Isha Aggarwal1, Manu Wadhawan2

1 Senior lecture, Department of Orthodontics and Dentofacial Orthopaedics, Gian Sagar Dental College and Hospital, Punjab, India
2 Private Practitioner, Eakdenta Dental Care and Esthetic Center, Punjab, India

Corresponding Author: Isha Aggarwal E-mail:
Received: 2 October 2016
Accepted: 17 November 2016
Online: 20 January 2017


Introduction: The great variance in soft-tissue drape of the human face complicates accurate assessment of the soft-tissue profile and it is a known fact that facial features of different ethnic groups differ significantly. This study was undertaken to establish soft tissue norms for Himachali ethnic population.

Method: The sample comprised lateral cephalograms taken in natural head position of 100 normal subjects (50 males, 50 females). The cephalograms were analyzed by Arnett soft tissue cephalometric analysis for orthodontic diagnosis and treatment planning. The Student t test was used to compare the means of the 2 groups.

Results: Statistically significant differences were found between Himachali males and females in certain key parameters. Males have thicker soft-tissue structures than females. Whereas females have greater interlabial gap when compared with Himachali males. When compared with other ethnic groups, Himachali subjects have thicker soft tissue structures.

Conclusions: Statistically significant differences were found between Himachali males and females in certain key parameters. Differences were also noted between other ethnic groups and Himachali faces.

Key words: Soft tissue, Himachali population,TVL, STCA.


According to Angle “The mouth is a most potent factor in making or marrying the beauty and character of the face’’. The modern society considers facial attractiveness as an important physical attribute. In 1982 Ricketts found numerous examples of divine proportion in the faces of commercial models, well aligned dental arches and in measurements of both frontal and lateral head cephalographs, suggesting that esthetics can indeed be analyzed scientifically.1 Since the inception of Orthodontics as a specialty; orthodontists have been interested with measurements. The greatest trust in this direction, evolved with the introduction of Cephalometry by Broadbent in 1931 and its application to clinical orthodontics.2 Facial harmony and balance are determined by the facial skeleton and its overlying soft tissue structure. The methodology of cephalometric radiography led to the development of numerous cephalometric studies dealing with norms which provide useful guidelines in orthodontic diagnosis and treatment planning. Diagnosis by hard tissue cephalometric norms is unreliable.3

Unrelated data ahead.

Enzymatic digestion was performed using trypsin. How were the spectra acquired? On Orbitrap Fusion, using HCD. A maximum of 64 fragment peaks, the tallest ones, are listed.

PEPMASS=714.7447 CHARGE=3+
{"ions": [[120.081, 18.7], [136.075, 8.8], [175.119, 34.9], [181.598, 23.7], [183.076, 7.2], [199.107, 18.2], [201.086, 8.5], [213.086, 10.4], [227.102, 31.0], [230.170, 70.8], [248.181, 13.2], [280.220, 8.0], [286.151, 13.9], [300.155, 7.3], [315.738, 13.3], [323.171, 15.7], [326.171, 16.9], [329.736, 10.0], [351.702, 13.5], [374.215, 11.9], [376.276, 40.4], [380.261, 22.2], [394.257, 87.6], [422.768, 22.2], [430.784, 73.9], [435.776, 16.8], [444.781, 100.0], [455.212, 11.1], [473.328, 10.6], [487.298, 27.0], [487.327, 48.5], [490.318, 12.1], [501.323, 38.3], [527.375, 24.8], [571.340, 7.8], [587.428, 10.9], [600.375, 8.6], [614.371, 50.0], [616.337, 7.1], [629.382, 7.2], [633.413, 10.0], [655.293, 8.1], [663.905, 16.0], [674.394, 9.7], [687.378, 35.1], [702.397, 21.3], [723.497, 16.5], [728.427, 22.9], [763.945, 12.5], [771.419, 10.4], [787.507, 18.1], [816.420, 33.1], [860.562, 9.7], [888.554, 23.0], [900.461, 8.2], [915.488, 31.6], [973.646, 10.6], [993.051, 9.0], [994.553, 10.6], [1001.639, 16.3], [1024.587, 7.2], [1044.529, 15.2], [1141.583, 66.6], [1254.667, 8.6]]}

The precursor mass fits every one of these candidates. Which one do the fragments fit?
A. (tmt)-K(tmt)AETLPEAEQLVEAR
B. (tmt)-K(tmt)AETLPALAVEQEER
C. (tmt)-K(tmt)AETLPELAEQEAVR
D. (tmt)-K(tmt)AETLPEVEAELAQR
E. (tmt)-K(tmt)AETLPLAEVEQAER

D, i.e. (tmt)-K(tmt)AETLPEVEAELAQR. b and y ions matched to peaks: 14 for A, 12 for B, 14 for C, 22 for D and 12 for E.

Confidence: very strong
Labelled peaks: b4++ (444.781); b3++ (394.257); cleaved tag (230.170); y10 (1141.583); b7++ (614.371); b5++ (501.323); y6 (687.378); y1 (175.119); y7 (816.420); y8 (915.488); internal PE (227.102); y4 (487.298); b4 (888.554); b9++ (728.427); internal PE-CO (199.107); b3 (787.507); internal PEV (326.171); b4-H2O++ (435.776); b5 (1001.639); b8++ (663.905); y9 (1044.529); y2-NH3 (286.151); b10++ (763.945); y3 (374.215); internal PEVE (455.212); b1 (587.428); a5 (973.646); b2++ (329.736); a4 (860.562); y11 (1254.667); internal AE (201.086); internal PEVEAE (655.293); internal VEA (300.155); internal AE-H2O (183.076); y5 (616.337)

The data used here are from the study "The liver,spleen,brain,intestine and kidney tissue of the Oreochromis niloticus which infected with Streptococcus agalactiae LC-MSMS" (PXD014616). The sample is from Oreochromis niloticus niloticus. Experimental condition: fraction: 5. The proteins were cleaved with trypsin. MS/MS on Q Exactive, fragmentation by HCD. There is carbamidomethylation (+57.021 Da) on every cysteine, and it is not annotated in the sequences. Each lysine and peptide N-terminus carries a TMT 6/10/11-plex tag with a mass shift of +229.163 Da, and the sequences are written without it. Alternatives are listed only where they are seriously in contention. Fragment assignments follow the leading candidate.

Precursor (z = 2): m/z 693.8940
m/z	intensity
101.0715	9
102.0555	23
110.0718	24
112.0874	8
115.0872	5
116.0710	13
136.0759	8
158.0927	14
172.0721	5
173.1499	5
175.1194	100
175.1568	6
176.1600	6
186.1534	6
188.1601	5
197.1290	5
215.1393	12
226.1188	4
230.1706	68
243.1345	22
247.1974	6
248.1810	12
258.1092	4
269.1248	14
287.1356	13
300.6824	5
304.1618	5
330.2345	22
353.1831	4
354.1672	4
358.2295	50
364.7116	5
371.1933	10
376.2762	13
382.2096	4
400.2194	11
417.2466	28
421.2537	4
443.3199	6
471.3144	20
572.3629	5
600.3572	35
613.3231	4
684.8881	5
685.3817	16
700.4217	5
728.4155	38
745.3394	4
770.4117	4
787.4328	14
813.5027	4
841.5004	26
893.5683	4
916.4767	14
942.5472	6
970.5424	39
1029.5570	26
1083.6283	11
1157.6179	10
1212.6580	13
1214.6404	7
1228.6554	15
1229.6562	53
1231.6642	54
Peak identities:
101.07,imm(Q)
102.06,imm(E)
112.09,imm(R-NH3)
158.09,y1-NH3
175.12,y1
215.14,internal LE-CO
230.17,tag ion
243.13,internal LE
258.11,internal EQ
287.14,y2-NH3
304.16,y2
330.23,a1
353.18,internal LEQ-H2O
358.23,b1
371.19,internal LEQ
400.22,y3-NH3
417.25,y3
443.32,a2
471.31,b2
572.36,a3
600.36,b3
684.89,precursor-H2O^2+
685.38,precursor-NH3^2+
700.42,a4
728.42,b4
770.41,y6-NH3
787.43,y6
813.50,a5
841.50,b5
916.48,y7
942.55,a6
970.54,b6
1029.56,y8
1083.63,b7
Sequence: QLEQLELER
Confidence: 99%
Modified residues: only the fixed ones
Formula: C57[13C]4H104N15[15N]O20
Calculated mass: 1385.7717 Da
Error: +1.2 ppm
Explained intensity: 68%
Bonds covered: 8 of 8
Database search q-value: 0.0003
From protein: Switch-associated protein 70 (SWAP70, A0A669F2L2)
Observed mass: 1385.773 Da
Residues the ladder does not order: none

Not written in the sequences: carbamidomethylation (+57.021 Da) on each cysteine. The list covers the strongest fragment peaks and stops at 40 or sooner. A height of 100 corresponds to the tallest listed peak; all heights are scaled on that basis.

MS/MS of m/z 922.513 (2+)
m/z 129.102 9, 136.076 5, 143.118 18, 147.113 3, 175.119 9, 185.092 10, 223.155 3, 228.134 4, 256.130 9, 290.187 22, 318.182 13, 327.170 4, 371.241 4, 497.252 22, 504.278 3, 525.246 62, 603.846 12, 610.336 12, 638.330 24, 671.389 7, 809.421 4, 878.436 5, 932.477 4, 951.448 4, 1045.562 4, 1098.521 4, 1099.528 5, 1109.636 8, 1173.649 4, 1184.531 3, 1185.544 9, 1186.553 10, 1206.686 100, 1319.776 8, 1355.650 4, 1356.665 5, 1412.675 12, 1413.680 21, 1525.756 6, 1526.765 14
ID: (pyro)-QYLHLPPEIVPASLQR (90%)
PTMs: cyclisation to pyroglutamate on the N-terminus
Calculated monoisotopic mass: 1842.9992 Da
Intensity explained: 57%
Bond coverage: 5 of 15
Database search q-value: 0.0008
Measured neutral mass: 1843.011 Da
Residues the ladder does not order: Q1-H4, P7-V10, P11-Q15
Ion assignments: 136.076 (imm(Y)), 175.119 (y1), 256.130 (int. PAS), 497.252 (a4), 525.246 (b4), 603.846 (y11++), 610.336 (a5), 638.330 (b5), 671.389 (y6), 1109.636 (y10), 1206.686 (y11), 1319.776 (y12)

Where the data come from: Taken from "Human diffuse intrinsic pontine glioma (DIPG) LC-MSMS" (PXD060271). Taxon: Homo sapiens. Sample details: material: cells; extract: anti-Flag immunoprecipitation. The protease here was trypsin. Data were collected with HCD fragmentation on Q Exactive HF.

These cephalometric analyses concentrate mainly on the measurement of hard tissue structures, which are not constantly related to the soft tissue of the face. However these cephalometric analyses did not gave proper importance to the soft tissue mid-face landmarks.

To overcome disadvantages of the hard tissue cephalometric analysis soft tissue cephalometrics came into existence.The advantages of these analysis is that it provides the ability to make objective measurements of important structures and relationships. In the past, a few soft tissue cephalometric analyses were developed to measure facial positions.4,5,6 These early soft tissue analyses were not combined with clinical assessment, and none of them examined all of the important facial components.